The rampant omicron variant and the CDC’s new test-to-stay guidance has significantly increased the demand for COVID-19 testing as well as reporting this information to schools. The increase in testing may occur at a point in time (e.g., to return to school in-person after an extended break) or on an ongoing basis (e.g., as students have COVID exposures). While all schools have experience collecting health information related to COVID-19 (95% reported having a system in place for parents to report a child’s COVID diagnosis), the scale at which it is now being demanded is unprecedented. To keep students safe and schools open, it is important to scale testing efforts along with student privacy considerations.
In doing so, four points in the testing data collection, sharing, and reporting process warrant close attention for student privacy concerns:
Securely Collect and Maintain Information from Parents
Schools are increasingly relying on self-reporting of COVID-19 testing results from parents, especially as they expand the distribution of at-home tests. To undertake this increased data collection, some school districts have created web-based portals for parents to report test results. Parent-facing portals should be user-friendly, reliable (unfortunately, DC demonstrated what happens when they aren’t), and secure. If a portal relies on third parties (e.g., off-the-shelf survey software, web forms, or external hosting), the school district should ensure that it complies with federal and state laws and that the appropriate data sharing agreements are in place, as the portal will certainly process students’ personally identifiable information.
School districts will also need to offer a means by which to collect this information from parents that do not rely on internet access, given the well-documented digital divide (more guidance from us on that here). And in doing so, they should think through operational security (e.g., protecting systems against attacks that don’t rely on software or hardware vulnerabilities). For example, if they are collecting this information in spreadsheets, making photocopies, etc., schools should be mindful of “shoulder surfing” and leaving documents that might indicate a student’s testing status unattended.
Minimize Testing Data, Access, and Retention
To limit privacy and security risks, schools should also minimize the data they are collecting, who has access to it, and how long it is retained. For example, guidance from the CDC describes the types of information that schools could use in responding to COVID-19, namely whether a student has tested positive, the testing date, when they started experiencing symptoms, and whether they are vaccinated as the response guidance varies based on vaccination status. School districts can even incorporate this information into their web-based portal. However, given the sensitivity of this information, schools should limit access to this information to only those who need it and delete this information after it is no longer needed.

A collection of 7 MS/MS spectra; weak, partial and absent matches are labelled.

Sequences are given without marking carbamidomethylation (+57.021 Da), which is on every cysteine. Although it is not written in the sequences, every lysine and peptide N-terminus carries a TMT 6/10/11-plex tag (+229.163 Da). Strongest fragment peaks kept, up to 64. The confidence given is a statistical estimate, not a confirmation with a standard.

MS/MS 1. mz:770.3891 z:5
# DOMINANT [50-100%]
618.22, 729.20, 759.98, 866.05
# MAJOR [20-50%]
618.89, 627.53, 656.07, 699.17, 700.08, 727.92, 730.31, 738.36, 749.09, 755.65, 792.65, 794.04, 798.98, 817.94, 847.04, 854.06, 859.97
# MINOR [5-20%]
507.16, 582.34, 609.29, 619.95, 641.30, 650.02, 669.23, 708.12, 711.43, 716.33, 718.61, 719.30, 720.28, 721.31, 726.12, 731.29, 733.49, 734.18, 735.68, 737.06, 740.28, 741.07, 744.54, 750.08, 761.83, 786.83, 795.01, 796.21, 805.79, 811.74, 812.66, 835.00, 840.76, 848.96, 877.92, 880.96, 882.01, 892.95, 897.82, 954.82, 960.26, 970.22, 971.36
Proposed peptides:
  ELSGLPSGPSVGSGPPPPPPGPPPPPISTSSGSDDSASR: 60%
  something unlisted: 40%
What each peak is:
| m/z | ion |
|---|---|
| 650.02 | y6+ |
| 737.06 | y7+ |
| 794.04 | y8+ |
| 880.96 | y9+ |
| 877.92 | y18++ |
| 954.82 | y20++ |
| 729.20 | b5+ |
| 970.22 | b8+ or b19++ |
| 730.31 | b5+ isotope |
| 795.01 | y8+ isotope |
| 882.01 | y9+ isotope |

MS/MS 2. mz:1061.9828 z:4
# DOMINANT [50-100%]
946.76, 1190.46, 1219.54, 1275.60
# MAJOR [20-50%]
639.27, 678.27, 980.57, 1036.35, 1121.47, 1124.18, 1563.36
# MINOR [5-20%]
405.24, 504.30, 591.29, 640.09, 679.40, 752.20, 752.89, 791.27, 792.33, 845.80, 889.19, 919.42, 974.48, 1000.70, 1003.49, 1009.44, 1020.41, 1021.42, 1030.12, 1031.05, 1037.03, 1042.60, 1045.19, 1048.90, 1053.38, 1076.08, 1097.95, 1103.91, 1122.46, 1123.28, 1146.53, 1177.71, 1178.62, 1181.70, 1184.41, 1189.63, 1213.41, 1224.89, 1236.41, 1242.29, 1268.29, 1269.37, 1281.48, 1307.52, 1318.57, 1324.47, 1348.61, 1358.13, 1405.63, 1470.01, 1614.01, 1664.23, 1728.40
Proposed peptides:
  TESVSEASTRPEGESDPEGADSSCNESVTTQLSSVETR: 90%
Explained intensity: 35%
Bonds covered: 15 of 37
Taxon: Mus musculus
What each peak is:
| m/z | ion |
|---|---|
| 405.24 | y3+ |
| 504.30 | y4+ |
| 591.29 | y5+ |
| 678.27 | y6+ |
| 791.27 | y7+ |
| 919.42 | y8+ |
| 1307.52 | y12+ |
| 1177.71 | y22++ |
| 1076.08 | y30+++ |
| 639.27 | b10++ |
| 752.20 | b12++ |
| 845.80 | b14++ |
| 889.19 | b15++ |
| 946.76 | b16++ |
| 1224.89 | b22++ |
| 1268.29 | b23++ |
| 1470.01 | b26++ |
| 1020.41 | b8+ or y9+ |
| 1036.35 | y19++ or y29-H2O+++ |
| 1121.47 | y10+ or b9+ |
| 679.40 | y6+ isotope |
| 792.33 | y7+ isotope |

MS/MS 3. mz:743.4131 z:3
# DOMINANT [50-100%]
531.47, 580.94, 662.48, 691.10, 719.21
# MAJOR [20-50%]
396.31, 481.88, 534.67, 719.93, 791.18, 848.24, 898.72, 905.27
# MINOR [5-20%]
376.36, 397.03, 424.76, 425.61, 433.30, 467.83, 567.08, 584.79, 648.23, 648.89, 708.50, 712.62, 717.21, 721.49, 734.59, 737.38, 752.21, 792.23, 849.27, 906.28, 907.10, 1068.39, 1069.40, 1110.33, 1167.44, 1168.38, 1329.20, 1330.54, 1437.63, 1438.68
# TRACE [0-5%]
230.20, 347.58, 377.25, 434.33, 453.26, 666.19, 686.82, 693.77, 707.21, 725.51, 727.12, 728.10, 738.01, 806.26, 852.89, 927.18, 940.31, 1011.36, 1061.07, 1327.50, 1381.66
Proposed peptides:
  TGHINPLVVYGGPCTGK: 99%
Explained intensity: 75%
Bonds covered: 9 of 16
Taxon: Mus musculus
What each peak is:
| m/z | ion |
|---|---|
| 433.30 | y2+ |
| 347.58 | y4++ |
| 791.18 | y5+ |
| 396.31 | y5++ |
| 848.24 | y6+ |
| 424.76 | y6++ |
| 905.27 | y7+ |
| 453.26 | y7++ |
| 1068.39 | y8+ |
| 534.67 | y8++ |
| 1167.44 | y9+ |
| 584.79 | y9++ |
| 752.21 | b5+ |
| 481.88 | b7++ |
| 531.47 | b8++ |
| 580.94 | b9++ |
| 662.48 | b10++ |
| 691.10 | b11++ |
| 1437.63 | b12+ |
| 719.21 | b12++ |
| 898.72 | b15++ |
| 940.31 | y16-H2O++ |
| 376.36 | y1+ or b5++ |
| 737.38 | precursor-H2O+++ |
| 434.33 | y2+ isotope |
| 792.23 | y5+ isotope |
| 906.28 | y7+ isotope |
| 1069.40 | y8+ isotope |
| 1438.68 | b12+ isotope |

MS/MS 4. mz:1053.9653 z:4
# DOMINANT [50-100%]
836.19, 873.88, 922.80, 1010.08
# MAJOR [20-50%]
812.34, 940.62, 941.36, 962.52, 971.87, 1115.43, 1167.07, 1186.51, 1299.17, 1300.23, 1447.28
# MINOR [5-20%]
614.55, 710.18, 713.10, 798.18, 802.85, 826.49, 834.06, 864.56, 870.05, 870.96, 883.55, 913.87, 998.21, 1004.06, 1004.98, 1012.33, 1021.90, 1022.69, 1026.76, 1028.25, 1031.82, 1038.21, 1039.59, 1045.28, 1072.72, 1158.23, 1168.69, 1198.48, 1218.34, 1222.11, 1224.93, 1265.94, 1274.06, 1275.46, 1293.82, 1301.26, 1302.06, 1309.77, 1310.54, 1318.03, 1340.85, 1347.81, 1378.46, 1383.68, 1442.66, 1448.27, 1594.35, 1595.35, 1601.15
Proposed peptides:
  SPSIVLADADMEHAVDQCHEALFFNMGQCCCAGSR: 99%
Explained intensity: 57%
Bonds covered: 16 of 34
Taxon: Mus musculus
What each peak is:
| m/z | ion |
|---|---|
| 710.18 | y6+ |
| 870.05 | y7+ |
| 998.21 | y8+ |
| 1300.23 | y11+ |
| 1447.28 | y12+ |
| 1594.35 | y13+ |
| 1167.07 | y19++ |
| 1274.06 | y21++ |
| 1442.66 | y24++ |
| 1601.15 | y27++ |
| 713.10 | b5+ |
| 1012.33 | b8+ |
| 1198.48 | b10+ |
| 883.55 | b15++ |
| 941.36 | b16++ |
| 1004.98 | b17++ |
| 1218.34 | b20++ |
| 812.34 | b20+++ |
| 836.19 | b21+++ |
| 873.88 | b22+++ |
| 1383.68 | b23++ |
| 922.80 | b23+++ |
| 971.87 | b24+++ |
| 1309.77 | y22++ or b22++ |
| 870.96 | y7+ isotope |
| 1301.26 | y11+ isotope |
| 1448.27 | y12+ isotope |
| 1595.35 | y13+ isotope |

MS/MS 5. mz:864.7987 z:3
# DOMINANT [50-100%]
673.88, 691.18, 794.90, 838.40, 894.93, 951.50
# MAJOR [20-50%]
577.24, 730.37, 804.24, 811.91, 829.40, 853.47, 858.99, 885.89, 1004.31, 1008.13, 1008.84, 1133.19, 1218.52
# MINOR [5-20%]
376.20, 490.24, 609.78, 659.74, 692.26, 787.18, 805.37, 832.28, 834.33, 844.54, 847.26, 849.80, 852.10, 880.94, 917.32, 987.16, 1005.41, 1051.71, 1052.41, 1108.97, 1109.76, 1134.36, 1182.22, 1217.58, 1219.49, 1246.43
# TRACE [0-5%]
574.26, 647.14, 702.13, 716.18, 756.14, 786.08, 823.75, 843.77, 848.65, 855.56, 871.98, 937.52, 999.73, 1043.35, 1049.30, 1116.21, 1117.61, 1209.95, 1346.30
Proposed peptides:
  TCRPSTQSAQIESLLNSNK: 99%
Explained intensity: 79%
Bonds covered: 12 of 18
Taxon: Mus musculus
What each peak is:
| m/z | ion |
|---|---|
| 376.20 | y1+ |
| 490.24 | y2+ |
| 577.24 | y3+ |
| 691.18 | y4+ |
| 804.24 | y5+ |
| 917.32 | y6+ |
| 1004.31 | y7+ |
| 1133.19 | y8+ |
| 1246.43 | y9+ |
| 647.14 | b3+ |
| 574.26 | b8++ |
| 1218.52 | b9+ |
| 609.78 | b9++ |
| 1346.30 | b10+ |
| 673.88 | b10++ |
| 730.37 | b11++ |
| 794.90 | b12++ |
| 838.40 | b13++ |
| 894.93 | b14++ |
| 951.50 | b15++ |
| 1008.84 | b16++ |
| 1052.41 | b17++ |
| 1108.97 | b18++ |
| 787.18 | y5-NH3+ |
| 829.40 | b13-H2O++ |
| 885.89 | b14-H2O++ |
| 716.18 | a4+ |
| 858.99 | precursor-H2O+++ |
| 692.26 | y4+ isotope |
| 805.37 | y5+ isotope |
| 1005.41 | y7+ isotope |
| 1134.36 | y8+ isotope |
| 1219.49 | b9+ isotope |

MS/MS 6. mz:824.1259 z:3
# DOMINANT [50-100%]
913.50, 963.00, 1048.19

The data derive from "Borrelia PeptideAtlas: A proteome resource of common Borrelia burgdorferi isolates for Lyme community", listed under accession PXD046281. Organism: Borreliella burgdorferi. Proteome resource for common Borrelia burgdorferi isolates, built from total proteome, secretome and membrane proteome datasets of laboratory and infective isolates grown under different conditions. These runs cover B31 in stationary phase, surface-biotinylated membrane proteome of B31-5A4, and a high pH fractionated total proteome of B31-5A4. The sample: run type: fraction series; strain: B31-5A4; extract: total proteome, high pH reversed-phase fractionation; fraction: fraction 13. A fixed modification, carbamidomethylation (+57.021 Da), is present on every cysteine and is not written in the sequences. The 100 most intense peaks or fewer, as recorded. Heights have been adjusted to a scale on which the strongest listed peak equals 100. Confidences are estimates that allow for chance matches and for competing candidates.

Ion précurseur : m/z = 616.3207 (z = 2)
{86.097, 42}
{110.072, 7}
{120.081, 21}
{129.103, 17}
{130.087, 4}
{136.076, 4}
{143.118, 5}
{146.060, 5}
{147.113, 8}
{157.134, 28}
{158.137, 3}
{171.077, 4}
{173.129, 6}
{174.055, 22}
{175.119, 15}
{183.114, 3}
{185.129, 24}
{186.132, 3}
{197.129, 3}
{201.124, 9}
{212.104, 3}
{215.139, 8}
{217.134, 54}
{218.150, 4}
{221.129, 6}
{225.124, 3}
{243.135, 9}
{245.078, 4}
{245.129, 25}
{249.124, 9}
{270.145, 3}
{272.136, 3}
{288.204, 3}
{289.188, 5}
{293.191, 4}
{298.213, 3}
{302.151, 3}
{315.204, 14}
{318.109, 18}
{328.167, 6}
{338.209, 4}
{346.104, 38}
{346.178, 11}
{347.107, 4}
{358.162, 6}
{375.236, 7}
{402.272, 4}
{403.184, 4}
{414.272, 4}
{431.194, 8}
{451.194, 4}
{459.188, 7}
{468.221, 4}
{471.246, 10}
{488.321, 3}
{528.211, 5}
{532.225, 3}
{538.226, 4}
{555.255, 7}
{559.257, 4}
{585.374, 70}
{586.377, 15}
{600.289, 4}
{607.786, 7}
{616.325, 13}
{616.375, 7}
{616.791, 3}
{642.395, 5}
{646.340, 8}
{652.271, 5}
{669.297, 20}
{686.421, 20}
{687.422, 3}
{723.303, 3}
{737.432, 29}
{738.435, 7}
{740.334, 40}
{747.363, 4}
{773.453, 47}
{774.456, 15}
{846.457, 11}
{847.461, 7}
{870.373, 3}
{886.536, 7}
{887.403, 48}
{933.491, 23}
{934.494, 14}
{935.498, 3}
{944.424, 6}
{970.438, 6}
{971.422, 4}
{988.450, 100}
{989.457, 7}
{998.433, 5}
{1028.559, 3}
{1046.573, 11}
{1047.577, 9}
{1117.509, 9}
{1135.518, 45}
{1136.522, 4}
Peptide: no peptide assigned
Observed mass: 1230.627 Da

Minimize Sharing Testing Data with Third Parties
CDC guidance reinforces the need to report some of this information to health agencies, which school districts can likely do without parental consent through the health and safety exception in the Family Educational Rights and Privacy Act (FERPA), if the district determines that “COVID-19 poses a serious risk to the health or safety of an individual student” (although this disclosure must be recorded in the student’s education record). However, some health agencies can meet their needs through aggregate data, which should be reported instead whenever possible to minimize privacy and security concerns. In addition to reporting testing data to health agencies, some schools are also conducting contact tracing, which is permissible as long as the information that is shared is de-identified (although some states like Vermont are moving away from contact tracing and increasing their reliance on at-home testing and parents reporting that information).
Ensure Publicly Reported Data are De-identified
Finally, in addition to publicly reporting overall cases and positivity rates, schools are increasingly including the number of tests taken on their public-facing dashboards (like here and here). Similar to the other data elements that have been included on these dashboards, it is important to apply disclosure avoidance to testing numbers, including suppressing small n sizes and considering top and bottom coding for extreme percentages (e.g., not reporting 0% and 100% that can identify individuals even though the information being reported is aggregated). This can also be addressed by prioritizing the reporting of information for schools with the highest number of COVID-19 cases (and therefore the largest numbers and lowest privacy risk) as seen here.
As our school systems continue to grapple with the impact of COVID-19, it is important to be nimble and flexible in our responses and strategies but unwavering in our commitment to keeping students safe, including their right to privacy.